If you’ve read an article or even some brief description of GraphQL, it probably included a line about what it does better than REST and other APIs. Glancing over the question like that isn't really fair though is it? You won't get the whole picture without really looking at each API’s uses and advantages so let’s try to dig a bit into that here.
GraphQL is a flexible system for requesting data that focuses on pinpoint requests and delivering exactly what is required. What sets GraphQL apart from other APIs is its unique approach, it’s client-driven. Instead of handling it as usual i.e. server to a client, here the client decides how everything is handled. The main benefits are:
- adaptability - the client decides what data they want, how they want it and what format they want to get it in,
- efficiency - delivers exactly what the client requests without over fetching,
- flexibility - GraphQl is cross-platform and supports more than a dozen languages (Perl, Java, Python, PHP among others).
The most well-known example of GraphQL application is probably GitHub. They switched to it in 2016 citing scalability and flexibility as the two major reasons. REST simply wasn't cutting it for them, because it often required multiple requests to get the data you wanted and also over-fetched data on each of those requests. With GitHub’s rapid growth and user base in the tens of millions, you can imagine how big a concern that had to be. GraphQL provided exactly the alternative they needed because it’s focused on the client being able to request particular data in a specific format for a specific use.
After voicing some complaints about it it’s only fair to take a look at REST. Even though some question if it’s not outdated it’s still the most commonly used API. REST is a stateless architecture for data transfer. RESTful systems put an emphasis on statelessness and hypermedia. Unlike GraphQL here the concerns of client and server are separated. The usually mentioned advantages are:
- performance - best suited for systems requiring rapid iteration and HTTP standardized verbiage,
- scalability - allows the support of large numbers of components and interactions among them,
- simplicity - REST has a uniform interface which simplifies and decouples the architecture,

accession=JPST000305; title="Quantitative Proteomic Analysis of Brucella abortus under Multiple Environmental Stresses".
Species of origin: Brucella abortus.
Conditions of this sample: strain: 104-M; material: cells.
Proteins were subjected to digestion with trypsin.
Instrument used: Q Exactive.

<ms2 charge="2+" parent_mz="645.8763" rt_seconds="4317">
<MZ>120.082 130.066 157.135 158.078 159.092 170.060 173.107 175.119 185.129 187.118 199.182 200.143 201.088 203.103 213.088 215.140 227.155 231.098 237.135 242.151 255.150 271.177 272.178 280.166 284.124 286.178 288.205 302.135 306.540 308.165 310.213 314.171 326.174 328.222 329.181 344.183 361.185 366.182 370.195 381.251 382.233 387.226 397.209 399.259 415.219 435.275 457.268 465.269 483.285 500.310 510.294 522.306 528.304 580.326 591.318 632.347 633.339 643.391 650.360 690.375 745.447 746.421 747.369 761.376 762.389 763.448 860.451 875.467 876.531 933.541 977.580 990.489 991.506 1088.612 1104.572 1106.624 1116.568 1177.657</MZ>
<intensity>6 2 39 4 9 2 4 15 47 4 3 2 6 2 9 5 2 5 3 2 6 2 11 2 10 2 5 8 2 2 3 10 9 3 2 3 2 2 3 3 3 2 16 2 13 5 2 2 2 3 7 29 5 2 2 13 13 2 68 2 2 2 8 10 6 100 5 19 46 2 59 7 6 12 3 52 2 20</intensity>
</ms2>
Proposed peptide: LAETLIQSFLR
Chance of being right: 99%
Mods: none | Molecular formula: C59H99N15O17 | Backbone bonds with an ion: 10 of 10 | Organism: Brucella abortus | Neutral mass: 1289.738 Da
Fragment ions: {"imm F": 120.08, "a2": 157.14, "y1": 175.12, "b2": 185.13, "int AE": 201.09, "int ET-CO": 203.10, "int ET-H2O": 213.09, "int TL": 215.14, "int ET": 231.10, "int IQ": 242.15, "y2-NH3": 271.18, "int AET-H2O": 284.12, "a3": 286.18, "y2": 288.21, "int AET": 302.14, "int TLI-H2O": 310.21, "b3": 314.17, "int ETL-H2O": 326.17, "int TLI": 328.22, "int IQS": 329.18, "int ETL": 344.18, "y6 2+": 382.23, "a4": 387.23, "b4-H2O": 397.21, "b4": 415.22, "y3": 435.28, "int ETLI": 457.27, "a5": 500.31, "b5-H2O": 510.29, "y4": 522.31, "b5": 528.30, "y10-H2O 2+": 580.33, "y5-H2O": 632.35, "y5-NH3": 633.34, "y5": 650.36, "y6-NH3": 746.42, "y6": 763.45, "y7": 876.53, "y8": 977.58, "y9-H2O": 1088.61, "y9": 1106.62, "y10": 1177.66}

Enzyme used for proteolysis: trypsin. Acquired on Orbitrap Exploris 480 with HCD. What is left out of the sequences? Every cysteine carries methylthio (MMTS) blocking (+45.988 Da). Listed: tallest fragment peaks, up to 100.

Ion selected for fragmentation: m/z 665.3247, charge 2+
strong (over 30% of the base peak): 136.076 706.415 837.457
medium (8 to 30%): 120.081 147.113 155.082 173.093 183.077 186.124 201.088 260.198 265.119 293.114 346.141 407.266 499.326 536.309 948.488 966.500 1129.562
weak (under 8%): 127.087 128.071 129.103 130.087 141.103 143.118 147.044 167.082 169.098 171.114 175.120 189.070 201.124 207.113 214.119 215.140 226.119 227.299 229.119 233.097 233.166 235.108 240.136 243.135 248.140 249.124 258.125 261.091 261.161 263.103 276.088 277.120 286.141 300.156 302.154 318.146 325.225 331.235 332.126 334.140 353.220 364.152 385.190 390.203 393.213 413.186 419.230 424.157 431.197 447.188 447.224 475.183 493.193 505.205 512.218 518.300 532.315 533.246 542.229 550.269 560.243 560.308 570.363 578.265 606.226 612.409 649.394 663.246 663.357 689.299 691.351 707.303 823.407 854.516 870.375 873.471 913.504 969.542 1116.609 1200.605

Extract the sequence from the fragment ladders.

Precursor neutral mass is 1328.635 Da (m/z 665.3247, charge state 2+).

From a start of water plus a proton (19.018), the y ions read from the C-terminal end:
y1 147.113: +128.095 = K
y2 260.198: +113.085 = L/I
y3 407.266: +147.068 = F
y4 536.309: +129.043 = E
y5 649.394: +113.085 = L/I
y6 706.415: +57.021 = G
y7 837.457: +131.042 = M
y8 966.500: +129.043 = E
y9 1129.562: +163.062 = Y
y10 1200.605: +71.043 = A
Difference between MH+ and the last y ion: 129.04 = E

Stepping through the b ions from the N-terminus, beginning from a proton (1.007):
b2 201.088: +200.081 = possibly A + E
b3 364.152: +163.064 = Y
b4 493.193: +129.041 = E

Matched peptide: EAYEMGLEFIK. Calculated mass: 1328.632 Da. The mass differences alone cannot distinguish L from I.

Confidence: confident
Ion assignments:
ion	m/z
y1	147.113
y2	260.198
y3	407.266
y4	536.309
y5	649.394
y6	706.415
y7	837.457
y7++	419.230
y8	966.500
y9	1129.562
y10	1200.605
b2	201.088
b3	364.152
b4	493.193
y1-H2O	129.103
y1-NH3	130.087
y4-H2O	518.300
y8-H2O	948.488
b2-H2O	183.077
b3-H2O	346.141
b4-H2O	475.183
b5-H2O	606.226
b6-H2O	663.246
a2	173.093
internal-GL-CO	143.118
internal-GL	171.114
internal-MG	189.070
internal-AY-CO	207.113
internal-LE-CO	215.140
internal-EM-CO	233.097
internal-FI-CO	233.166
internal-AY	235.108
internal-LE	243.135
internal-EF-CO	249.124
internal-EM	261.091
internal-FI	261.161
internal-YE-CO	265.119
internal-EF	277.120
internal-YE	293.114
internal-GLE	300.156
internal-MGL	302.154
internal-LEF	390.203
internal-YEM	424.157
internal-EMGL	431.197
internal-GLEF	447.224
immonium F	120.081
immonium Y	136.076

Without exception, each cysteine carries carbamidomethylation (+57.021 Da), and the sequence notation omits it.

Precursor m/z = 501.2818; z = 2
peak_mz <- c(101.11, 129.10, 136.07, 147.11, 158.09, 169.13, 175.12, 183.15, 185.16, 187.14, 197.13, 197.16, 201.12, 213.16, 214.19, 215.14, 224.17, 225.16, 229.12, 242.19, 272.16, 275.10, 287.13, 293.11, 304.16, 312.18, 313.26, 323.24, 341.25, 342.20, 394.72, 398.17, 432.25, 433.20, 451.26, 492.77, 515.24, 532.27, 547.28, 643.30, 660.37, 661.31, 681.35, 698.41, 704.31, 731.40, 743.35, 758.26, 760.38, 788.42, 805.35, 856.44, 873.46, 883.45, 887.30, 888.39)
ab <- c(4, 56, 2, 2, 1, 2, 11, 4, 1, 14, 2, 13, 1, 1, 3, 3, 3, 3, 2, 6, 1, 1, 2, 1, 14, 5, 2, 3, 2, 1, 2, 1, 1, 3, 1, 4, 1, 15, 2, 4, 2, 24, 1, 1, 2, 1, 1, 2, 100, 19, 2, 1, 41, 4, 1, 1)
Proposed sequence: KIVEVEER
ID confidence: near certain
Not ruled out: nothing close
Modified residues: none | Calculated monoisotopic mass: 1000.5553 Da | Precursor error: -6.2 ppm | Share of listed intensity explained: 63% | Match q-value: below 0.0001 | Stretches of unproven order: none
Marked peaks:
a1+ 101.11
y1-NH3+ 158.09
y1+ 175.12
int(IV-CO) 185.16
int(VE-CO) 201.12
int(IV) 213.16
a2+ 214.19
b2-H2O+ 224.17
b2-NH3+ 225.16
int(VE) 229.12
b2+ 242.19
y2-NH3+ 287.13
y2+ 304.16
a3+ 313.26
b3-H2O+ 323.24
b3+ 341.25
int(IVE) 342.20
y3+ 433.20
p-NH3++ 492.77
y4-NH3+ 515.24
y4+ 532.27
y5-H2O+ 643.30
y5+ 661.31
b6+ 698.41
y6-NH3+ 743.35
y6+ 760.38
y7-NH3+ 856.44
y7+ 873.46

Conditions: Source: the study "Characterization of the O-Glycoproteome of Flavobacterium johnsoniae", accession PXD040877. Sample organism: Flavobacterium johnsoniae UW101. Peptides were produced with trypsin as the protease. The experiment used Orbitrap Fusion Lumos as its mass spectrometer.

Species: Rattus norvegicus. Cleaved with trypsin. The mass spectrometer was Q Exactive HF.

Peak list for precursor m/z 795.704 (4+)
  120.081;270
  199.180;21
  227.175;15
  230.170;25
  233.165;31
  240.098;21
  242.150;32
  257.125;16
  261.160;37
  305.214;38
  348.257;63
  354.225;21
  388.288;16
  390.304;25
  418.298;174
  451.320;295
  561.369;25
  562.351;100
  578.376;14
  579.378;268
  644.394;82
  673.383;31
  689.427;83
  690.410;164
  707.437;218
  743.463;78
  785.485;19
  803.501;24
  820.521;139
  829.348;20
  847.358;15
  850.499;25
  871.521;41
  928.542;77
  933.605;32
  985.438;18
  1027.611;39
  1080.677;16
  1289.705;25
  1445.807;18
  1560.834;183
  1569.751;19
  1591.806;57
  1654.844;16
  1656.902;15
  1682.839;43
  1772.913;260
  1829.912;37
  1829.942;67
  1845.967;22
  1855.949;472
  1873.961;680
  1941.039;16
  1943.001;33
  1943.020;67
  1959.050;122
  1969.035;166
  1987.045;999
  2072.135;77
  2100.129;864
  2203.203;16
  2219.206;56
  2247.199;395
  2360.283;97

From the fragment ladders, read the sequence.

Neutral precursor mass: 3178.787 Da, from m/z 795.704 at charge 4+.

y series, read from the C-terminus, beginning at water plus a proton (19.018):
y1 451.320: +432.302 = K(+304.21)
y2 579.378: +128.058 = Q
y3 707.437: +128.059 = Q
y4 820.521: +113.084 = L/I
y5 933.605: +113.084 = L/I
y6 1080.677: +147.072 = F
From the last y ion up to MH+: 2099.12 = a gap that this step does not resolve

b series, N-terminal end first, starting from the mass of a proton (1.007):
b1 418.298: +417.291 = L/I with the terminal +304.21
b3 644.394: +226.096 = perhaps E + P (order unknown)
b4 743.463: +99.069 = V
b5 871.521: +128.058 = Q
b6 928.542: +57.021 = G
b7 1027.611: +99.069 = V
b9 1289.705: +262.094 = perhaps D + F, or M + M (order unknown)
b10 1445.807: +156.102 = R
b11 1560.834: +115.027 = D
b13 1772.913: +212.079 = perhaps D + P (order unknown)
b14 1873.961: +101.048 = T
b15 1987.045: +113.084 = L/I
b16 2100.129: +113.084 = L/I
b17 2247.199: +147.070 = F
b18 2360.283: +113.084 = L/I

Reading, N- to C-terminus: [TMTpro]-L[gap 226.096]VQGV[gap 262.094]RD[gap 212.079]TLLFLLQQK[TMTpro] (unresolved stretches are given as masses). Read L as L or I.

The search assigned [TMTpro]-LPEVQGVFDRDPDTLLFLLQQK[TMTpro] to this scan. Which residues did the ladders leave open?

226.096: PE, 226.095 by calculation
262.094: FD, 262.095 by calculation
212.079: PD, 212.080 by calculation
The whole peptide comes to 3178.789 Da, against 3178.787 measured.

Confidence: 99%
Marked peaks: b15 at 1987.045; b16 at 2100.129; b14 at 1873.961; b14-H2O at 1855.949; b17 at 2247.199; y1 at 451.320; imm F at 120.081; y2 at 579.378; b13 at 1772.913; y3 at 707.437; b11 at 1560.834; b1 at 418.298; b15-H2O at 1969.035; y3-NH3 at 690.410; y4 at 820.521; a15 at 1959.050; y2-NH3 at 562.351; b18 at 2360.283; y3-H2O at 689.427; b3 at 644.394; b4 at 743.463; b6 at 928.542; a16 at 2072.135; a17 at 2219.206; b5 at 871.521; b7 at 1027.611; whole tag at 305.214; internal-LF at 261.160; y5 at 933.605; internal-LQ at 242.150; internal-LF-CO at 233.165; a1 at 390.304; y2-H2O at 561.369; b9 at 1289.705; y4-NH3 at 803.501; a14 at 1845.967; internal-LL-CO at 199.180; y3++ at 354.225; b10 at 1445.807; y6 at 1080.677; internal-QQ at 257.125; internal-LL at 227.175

- modifiability - components can be modified to fit changing needs even while the application is running.
As mentioned above, REST is still the most popular API. Twitter, Facebook, Google, and Paypal are all using RESTful APIs. REST can tie together a variety of resources that can be requested in a number of ways and in different formats for various purposes. If you need a more general-purpose API than the pinpoint GraphQL this is the one for you.
gRPC is a lightweight and quick system for requesting data, it’s a fresh take on an old method called Remote Procedure Call or RPC. The main difference here is how it defines it’s contract negotiations. REST defines interactions through standardized terms in its requests, GraphQL runs requests against a created schema to fetch exactly what is required. RPC functions on contracts, the negotiation is defined by the relationship between the server and the client not by the architecture. Most of the power relies on the client-side while handling and computations are offloaded to a remote server hosting the resource. To put it short the key advantages are:
- it’s lightweight, requires very little resources which makes it a handy solution for even extremely low powered situations
- it’s efficient, gPRC uses protobufs, a method of serializing structured data which focuses on serializing communication in an effective manner
- it’s open-source and can be freely used, modified or forked
In short, gRPC is suited for systems that need a set amount of data or processing routinely and in which the requester is low power or wants to preserve resources. The best examples are immensely popular IoT devices like voice controllers, smart light switches, smoke alarms locks, and cameras.
As you can see each of these options has its own applications and advantages. There is no clear winner here and what you should use, or rather what you want to use, depends mostly on your aims and approach. So now that you hopefully know a bit about each of them, look into what would best fit your project and pick the right one for yourself.
A guest blog post for GraphQL Editor blog by Michal Tyszkiewicz
GraphQL Editor is a supportive tool for both advanced GraphQL users as well as those taking their first steps with GraphQL APIs. Our all-in-one development environment for GraphQL will help you build, manage & deploy your GraphQL API much faster. Try GraphQL Editor for free!